Wiedergänger is German for “one who walks again” and the term is linked to various types of haunting activities, poltergeist phenomena and generally zombies. It is more an energetic vampire than a blood thirsty one – and a wiedergänger is usually viewed as a spirit, rather than a corpse.
Up until the early 20th century, the spirits of the dead were believed to be able to exercise a disastrous influence from the grave via a telepathic link with their living relatives – and this wiedergänger was usually stuck until its unfinished business was resolved.
The most common way to get rid of a wiedergänger was via prayers by the church or special rituals at the grave – also performed by priests.
Note: Another form of the physical wiedergänger is the headless rider that, frequently mentioned in West German legends, entered into world literature and even into the history of film through the American poet Washington Irving and his novel The Legend of Sleepy Hollow.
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A Baobhan Sith (pronounced baa’-van shee) is the Scottish version of a succubus, with a bit of a twist. It is a beautiful seductresses, who will prey on young travelers by night and return to its grave by day. They were known to have iron as a weakness.
The words “Baobhan Sith” are the translation for “fairy woman” in Scottish Gaelic.
Also known as “the White Women of the Scottish Highlands”, Baobhan Sidhe, Bavanshee or Baavan Shee, the Baobhan Sith is a cross between a vampire and a fairy, usually described as a woman of exceptional beauty what wears a green or white dress.
The preferred area of the attack was in a wooded region and wounds were normally inflicted on the victims in the neck veins, using their fingernails. The Baobhan Sith would suck the blood or, in older versions of the tale, the life force or even sexual potency from the victim.
They look very ordinary until they attack, then their delicate hands turn into talons to bleed their unsuspecting victims. And it all begins with an invitation to dance.
[drawn by Andrew DeFelice]
There were never any known male baobhan sith, but if a woman is killed by these creatures, she will turn into one.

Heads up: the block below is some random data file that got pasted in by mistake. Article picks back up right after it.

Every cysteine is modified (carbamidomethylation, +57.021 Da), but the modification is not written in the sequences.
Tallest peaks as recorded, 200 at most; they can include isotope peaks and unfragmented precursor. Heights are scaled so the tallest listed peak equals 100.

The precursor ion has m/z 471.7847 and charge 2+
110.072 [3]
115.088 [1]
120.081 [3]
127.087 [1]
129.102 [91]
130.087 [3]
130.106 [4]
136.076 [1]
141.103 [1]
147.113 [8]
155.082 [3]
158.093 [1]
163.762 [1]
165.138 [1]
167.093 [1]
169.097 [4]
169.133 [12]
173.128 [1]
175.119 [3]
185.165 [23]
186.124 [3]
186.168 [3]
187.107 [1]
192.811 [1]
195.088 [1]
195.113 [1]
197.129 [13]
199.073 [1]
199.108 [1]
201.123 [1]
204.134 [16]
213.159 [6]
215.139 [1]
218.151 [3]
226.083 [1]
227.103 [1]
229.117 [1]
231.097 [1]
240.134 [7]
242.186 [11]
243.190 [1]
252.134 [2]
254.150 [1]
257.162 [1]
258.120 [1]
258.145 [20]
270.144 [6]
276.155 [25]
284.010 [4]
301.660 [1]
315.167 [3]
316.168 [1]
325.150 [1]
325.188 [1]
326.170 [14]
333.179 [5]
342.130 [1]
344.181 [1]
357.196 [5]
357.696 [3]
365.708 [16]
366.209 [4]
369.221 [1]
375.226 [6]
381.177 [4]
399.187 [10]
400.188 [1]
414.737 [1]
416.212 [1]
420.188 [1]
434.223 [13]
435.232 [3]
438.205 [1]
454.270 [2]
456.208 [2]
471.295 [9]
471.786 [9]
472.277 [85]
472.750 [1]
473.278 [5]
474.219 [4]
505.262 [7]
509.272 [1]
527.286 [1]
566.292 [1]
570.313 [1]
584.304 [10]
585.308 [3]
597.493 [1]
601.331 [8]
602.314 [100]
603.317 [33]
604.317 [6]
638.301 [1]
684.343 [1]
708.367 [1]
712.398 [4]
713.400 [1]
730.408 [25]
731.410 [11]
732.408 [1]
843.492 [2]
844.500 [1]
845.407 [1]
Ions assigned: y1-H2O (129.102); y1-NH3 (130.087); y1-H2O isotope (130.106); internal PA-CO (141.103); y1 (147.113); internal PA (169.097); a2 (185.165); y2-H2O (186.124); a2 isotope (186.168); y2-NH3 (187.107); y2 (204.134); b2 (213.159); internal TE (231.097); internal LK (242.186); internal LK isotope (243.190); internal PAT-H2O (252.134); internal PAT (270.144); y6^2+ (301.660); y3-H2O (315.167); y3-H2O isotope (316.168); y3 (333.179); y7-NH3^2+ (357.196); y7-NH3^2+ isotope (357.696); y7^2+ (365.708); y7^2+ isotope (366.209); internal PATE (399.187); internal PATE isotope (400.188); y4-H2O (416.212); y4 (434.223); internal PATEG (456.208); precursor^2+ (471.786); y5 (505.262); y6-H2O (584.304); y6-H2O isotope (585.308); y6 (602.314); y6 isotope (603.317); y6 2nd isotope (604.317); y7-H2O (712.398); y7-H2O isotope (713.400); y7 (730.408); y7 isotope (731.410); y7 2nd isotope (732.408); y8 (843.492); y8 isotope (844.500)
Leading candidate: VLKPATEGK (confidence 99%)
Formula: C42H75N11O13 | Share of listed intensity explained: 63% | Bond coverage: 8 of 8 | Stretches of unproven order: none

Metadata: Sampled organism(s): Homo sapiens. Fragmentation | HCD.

Most of the Baobhan Sith where previously enchanters or witches who keep on using their skills after death.
They rise from their graves once a year in order to feed. A Baobhan Sith can be trapped in their coffin by building a stone cairn over their grave, this was thought to stop them from rising.
Note: In medieval versions of the tale, the baobhan sith were often depicted with cloven hooves, keep hidden under the dress and were supposed to be afraid of horses.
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† Vampires in ancient cultures
In the fall of 1462 Matthias chose to recognize the reign of Radu the Handsome and took Vlad with him to Hungary. There are several versions of what happened that made it possible for them to capture the Impaler, but the fact is that Vlad was taken to Buddha and was held in detention at Visegrad.
His “almost” release from imprisoned came after he accepted his new wife and there are several clues in the documents of Hungarian authors that suggest he was kept near the court of Corvinus at first.
As an interesting fact; Vlad had up to 5 children [girls] with his new wife though her exact identity remains a mystery to this day.
We do not know how Matt managed to subjugate the will, he did not desire to escape, because if he truly wished freedom it`s hard to believe that his attempts would fail due to his personality and knowing how skilled he was in the art of war.
To justify himself in front of Pope Pius II, who sent large sums of money to finance a crusade against the Sultan, Matthias took advantage of all the stories that were circulating at that time in Transylvania.